Societal impact and talent development are atop the list of priorities for executives worldwide.
Deloitte’s second annual Readiness Report, Success Personified in the Fourth Industrial Revolution, found that executives say they genuinely want to improve the world and have a clearer grasp of the skills challenge ahead. However, organizational roadblocks are limiting the development of effective strategies and those executives continue to shy away from bold technology investments that will drive innovation and disruption.
The report surveyed more than 2,000 C-suite executives in 19 countries.
“Last year, even though leaders were just beginning to understand how Industry 4.0 would transform business and society, they expressed confidence in their preparedness,” said Punit Renjen, Deloitte Global CEO. “Yet their actions demonstrated a significant mismatch between their confidence to address these changes and their actual readiness to address them. Today, leaders are more realistic about what it will take to succeed, and they appear particularly focused on societal impact and workforce development as two critical components of their future success.”
The survey showed that societal impact (34%) is the most important factor business leaders use to gauge success — totaling that of financial performance (17%) and employee satisfaction (17%) combined. Additionally, more than half of global executives surveyed (53%) noted their societal impact efforts resulted in new revenue streams.
Deloitte’s report identified four leadership personas that will succeed in the future:
“Social Supers” are leaders who consider societal initiatives fundamental to their businesses. They have demonstrated success in “doing well by doing good” by generating new revenue streams through socially or environmentally conscious products or services; and think that these initiatives, more often than not, contribute to profitability. Social Supers are more confident in their ability to handle the workforce challenges of Industry 4.0 — they are 12% more likely to cite that their workforce composition is prepared for digital transformation and show far greater willingness to train workers (54% vs. 37%).
33% of global leaders cited lack of leadership vision as the top challenge their organizations face in adapting business strategies to meet the needs of tomorrow. Strategy also falters when it comes to implementing new technologies, as leaders reported concerns over too many technology choices and difficulty keeping pace with the rate of change. 29% of executives surveyed said their organizations have clearly defined decision-making processes.
The “Data-Driven Decisives” are overcoming challenges through a methodical, data-focused approach and are bolder in their decisions. These leaders are confident in comparison to other leaders, with 62% strongly agreeing that they are prepared to lead their organizations in capitalizing on the opportunities associated with Industry 4.0 — almost twice as many as other leaders (32%) surveyed.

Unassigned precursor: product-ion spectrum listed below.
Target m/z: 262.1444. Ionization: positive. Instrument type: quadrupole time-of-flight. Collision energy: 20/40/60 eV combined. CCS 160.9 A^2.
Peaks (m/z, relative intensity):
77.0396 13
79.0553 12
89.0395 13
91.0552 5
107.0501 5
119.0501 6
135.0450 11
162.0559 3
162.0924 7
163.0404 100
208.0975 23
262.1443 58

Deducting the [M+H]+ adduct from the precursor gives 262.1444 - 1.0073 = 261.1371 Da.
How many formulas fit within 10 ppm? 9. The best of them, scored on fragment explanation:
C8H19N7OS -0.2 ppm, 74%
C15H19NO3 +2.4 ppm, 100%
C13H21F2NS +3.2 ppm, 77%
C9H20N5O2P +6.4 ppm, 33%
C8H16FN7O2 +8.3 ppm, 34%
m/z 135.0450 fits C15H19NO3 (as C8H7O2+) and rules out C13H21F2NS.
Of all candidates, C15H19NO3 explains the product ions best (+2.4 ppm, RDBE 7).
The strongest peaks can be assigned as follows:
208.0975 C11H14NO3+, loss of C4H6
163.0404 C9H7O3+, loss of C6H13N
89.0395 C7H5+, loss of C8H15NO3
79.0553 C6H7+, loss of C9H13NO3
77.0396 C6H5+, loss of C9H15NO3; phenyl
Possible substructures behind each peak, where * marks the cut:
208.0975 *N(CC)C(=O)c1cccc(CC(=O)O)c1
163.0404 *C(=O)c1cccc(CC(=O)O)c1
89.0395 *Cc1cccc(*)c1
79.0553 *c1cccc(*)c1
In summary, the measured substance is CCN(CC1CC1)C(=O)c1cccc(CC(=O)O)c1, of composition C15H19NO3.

Twice as many leaders said they’re more likely to invest in Industry 4.0 technologies to protect themselves from disruption than are looking to disrupt other industries or the marketplace (67% versus 33%).
Leaders known as the “Disruption Drivers” understand that investment in new innovations is required for growth. They invest in technologies with a concerted focus on upending their markets. These bold decisions have paid off — their technology investments have achieved or exceeded their intended business outcomes. "Disruption Drivers" are more likely to say they feel ready to lead in the Industry 4.0 era (45% versus 32%) and are more assured that their organizations are prepared to capitalize on the opportunities associated with Industry 4.0.
Global leaders appear to understand the new skills required by Industry 4.0 jobs. However, the fear of technology and automation isn't necessarily causing executives to increase efforts to train their workforces. While 55% of leaders highlighted a significant mismatch between current skill sets and those needed in the future, 25% still prefer hiring new employees over retraining their current workforces. Furthermore, 57% believe the education system is failing to adequately preparing incoming workers — up from 35% in 2017.
The “Talent Champions” know what skill sets their companies need — and they believe they currently have the correct workforce composition. These executives are aggressively preparing their companies for digital transformation and embrace their responsibilities to train their employees for the future of work (51% versus 41% for all other respondents). Talent Champions also are more likely to invest in technologies to disrupt competitors (42% versus 32%).